History of Reunion 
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Reunion is usually said to have been first discovered in April 1513 by the Portuguese navigator Pedro Mascarenhas, and his name, or that of Mascarene Islands, is still applied to the archipelago of which it forms a part; but it seems probable that it must be identified with the island of Santa Apollonia discovered by Diego Fernandes Pereira on the 9th of February 1507. It was visited by the Dutch towards the close of the 16th century, and by the English early in the 17th century. 

When in 1638 the island was taken possession of by Captain Gaubert, or Gobert, of Dieppe, it was still uninhabited; a more formal annexation in the name of Louis XIII. was effected in 1643 by Jacques Pronis, agent of the Compagnie des Indes in Madagascar; and in 1649 Etienne de Flacourt, Pronis's more eminent successor, repeated the ceremony at a spot which he named La Possession. He also changed the name of the island from Mascarenhas to Bourbon. By decree of the Convention in 1793, Bourbon in turn gave place to Reunion, and, though during the empire this was discarded in favour of Ile Bonaparte, and at the Restoration people naturally went back to Bourbon, Reunion has been the official designation since 1848. The first inhabitants were a dozen mutineers deported from Madagascar by Pronis, but they remained only three years (1646-49). Other colonists went thither of their own will in 1654 and 1662. 

In 1664, the Compagnie des Indes orientales de Madagascar, to whom a concession of the island was granted, initiated a regular colonization scheme. Their first commandant was Etienne Regnault, who in 1689 received from the French crown the title of governor. The growth of the colony was very slow, and in 1717 there were only some 2000 inhabitants. It is recorded that they lived on excellent terms with the pirates, who from 1684 onward infested the neighbouring seas for many years. In 1735 Bourbon was placed under the governor of the Ile de France (Mauritius) at that time the illustrious Mahe de Labourdonnais. The Compagnie des Indes orientales gave up its concession in 1767, and under direct administration of the crown liberty of trade was granted. The French Revolution effected little change in the island and occasioned no bloodshed; the colonists successfully resisted the attempts of the Convention to abolish slavery, which continued until 1848 (when over 60,000 negroes were freed), the slave trade being, however, abolished in 1817. 

During the Napoleonic wars Reunion, like Mauritius, served the French corsairs as a rallying place from which attacks on Indian merchantmen could be directed. In 1809 the British attacked the island, and the French were forced to capitulate on the 8th of July 1810; the island remained in the possession of Great Britain until April 1815, when it was restored to France. From that period the island has had no exterior troubles. The negro population, upon whom in 1870 the Third Republic conferred the full rights of French citizenship including the vote, being unwilling to labour in the plantations, the immigration of Indians began in 1860, but in 1882 the government of India prohibited the further emigration of labourers from that country in consequence of the inconsiderate treatment of the immigrants by the colonists. Reunion has also suffered from the disastrous effects of cyclones. A particularly destructive storm swept over the island in March 1879, and in 1904 another cyclone destroyed fully half of the sugar crop and 75% of the vanilla crop.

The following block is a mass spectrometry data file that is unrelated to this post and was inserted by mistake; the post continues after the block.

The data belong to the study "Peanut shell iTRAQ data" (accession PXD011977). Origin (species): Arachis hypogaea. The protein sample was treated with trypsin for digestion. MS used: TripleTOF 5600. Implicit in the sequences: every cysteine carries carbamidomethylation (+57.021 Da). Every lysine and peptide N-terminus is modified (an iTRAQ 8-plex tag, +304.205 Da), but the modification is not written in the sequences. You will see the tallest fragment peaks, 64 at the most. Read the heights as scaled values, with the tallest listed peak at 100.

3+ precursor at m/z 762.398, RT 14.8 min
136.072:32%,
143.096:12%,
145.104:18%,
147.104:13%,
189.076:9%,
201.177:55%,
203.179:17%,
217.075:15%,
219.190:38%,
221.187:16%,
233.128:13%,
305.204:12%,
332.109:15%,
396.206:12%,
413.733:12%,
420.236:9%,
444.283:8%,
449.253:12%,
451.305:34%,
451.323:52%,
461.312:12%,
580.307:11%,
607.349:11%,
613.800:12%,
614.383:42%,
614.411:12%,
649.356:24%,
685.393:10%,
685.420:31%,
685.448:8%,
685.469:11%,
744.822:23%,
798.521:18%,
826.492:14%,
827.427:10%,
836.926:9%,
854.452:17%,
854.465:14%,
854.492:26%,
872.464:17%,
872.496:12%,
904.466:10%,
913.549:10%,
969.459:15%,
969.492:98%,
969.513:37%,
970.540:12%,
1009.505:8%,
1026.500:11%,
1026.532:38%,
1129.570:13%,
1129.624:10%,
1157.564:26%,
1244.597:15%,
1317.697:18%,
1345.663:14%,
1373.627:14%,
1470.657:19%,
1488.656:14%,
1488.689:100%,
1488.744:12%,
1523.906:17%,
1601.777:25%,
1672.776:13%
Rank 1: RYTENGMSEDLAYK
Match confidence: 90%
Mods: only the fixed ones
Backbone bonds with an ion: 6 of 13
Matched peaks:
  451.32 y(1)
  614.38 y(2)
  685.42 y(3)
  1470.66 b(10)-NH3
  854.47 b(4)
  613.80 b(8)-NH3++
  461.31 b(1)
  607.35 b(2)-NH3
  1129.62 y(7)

From the 17th to the 19th centuries, French immigration, supplemented by influxes of Africans, Chinese, Malays, and Malabar Indians, gave the island its ethnic mix. The opening of the Suez Canal in 1869 cost the island its importance as a stopover on the East Indies trade route. 

The economy has traditionally been based on agriculture, but services now dominate. Sugarcane has been the primary crop for more than a century, and in some years it accounts for 85% of exports. The government has been pushing the development of a tourist industry to relieve high unemployment, which amounts to one-third of the labor force. The gap in Reunion between the well-off and the poor is extraordinary and accounts for the persistent social tensions. The white and Indian communities are substantially better off than other segments of the population, often approaching European standards, whereas minority groups suffer the poverty and unemployment typical of the poorer nations of the African continent. The outbreak of severe rioting in February 1991 illustrates the seriousness of socioeconomic tensions. The economic well-being of Reunion depends heavily on continued financial assistance from France. 

* Portions of this txt originated in the public domain print edition of the 1911 Encyclopedia Britannica.


 
 
 
 
 
 
 
 
 
 


 
 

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